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Shoulder Muscle Spasms

A supraspinatus (top of the shoulder) muscle spasm can send pain to the side of your shoulder and down your arm.

The trapezius muscle runs from the bottom of your skull, along the backs of your collarbones, attaches to your shoulderblades and spans your back, ending in a point in your midback. It rests on and affects most muscles in your upper/midback and shoulders. Spasms of this muscle can cause headaches, shoulder, back and arm pain.

One of the symptoms of gall bladder distress is a sore right shoulder.

How did we get the pain?
The neck is the most unprotected part of the spine. It's the most mobile area... and the muscles are smaller than elsewhere. Your neck also compensates for misalignments further down your spine and even in your feet.

If the arches are flat, the structure of the foot is off balance. The bottom ends of your two shin bones form an ankle and articulate with the feet; the top of your tibia or larger shin bone articulates with the femur or thigh bone, with the hip and then the low back, on up to the neck.

Subluxations of the cranial or neck bones can affect anything below or above. Don't forget, muscles are attached to bones. Muscles move bones. If the muscles spasm they will pull the bones out of alignment.

Our teeth can cause mega shoulder pain. Sometimes a low-grade infection from a root canal or an abscess can refer pain to shoulders. Holding your mouth open for long periods of time in the dentist's chair can affect your tempromandibular joint, muscles and become a pain in the neck.

Holding your head in a position that isn't neutral for a long time can cause shortening of some muscles and stretching of others. For instance, if you grip the phone receiver between your shoulder and ear, the muscles on that side of your neck will shorten because they've been in that position so long. Phone headsets are very inexpensive these days. Remember when you were a child and those crazy people told not to make faces because your face would freeze in that position. Guess what.....don't make faces or hold the phone receiver between your ear and'll freeze that way.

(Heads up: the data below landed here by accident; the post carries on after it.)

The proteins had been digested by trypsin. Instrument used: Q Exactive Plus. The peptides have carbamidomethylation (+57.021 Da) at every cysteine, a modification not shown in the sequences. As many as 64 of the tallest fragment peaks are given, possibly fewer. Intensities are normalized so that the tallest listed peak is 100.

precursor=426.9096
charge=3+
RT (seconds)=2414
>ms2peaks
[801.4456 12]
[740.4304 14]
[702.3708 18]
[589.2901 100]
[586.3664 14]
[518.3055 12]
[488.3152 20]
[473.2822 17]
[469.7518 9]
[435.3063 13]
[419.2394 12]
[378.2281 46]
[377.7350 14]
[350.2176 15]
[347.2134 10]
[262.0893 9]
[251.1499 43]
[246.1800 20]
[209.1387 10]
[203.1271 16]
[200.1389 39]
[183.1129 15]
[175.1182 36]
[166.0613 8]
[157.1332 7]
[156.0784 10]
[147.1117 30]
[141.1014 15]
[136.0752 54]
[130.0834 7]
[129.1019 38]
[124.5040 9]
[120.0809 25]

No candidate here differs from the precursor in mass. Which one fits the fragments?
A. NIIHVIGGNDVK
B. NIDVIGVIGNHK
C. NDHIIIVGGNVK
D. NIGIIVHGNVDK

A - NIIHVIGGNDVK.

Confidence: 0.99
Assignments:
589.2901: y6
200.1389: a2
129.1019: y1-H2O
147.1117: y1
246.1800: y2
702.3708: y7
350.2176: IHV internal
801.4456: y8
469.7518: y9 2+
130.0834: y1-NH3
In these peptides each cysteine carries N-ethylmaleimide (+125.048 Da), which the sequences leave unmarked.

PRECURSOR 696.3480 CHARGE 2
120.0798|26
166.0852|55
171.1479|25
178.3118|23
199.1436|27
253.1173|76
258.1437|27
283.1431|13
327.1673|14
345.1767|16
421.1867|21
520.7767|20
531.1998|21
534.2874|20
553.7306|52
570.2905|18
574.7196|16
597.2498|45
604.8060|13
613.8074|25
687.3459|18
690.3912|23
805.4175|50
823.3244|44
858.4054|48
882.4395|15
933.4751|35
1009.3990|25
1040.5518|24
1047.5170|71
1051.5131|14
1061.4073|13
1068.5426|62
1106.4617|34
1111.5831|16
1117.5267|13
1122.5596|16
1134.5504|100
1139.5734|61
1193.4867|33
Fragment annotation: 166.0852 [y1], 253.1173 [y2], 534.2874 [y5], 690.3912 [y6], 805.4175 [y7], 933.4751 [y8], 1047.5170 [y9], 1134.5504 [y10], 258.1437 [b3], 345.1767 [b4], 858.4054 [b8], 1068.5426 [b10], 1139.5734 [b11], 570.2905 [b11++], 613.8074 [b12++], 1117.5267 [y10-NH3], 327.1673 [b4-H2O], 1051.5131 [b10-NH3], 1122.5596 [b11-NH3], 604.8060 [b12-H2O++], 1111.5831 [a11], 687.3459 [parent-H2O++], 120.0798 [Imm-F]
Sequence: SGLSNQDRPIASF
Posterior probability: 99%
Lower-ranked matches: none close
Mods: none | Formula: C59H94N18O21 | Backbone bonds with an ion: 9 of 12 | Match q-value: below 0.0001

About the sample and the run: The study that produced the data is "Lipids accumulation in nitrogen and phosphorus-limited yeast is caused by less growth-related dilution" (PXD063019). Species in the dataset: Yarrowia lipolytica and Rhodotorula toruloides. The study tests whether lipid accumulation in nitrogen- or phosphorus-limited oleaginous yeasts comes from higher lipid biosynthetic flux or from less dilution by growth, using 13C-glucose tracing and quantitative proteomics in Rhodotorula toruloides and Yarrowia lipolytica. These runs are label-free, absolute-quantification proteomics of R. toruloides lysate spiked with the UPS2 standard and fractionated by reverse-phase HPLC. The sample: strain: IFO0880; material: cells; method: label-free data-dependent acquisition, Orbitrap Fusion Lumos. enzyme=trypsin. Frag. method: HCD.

Another no-no is sleeping on your stomach.(This is my favourtite position but I do struggle with my neck I must admit). Our head has to turn either left or right and stay that position for hours at a time. If your hearing in one ear is off, you may find yourself constantly tilting your head in the direction of sounds. People who carry or wear a heavy shoulder or handbag tend to lift that shoulder a push it forward. TMJ or tempromandibular joint syndrome and teeth clenching or grinding can cause neck and shoulder pain, too. An upper respiratory infection can reveal itself with a "stiff neck" because the throat and some neck muscles share a nerve segment.

One of the most common and most bothersome reasons is the "whiplash". Whiplash is usually a flexion/extension injury (meaning you were forced forward then backward without a chance to protect and control your movement). Results often are sprain/strain of muscles and ligaments. Note: Sprains are stretching and/or tears in ligaments which hold joints together. A strain is stretching and/or tearing of muscle. A sprain will always hurt. A strain usually hurts more with movement.

Often it takes about six weeks for your connective tissue to begin to heal after injury. If your vertebrae aren't aligned before this, they may stay in a semi-permanent state of subluxation, bound by connective tissue (that white stuff that surrounds muscles and doesn't stretch much).

Proper sleeping positions help, too. Sleep on your back with a large pillow under your knees and a small roll under your neck; or on your side with a pillow between your bent knees and a larger pillow under your head. Head and neck should be lined up as though you are standing, in a neutral position.

Heat, ice, far infrared saunas and all those rubs have their places in dealing with necks and shoulders. Don't do anything that hurts more than helps. Heat or cold can help or sometimes aggravate pain. For a problem that was already diagnosed as musculoskeletal in origin, try cold first, it won't cause swelling; cover your skin with cloth to help prevent frostbite. Don't keep ice on your body more than 15 minutes at a time. If ice doesn't do it, try heat, not more than 20 minutes. Be careful not to burn yourself and don't sleep with a heating pad on.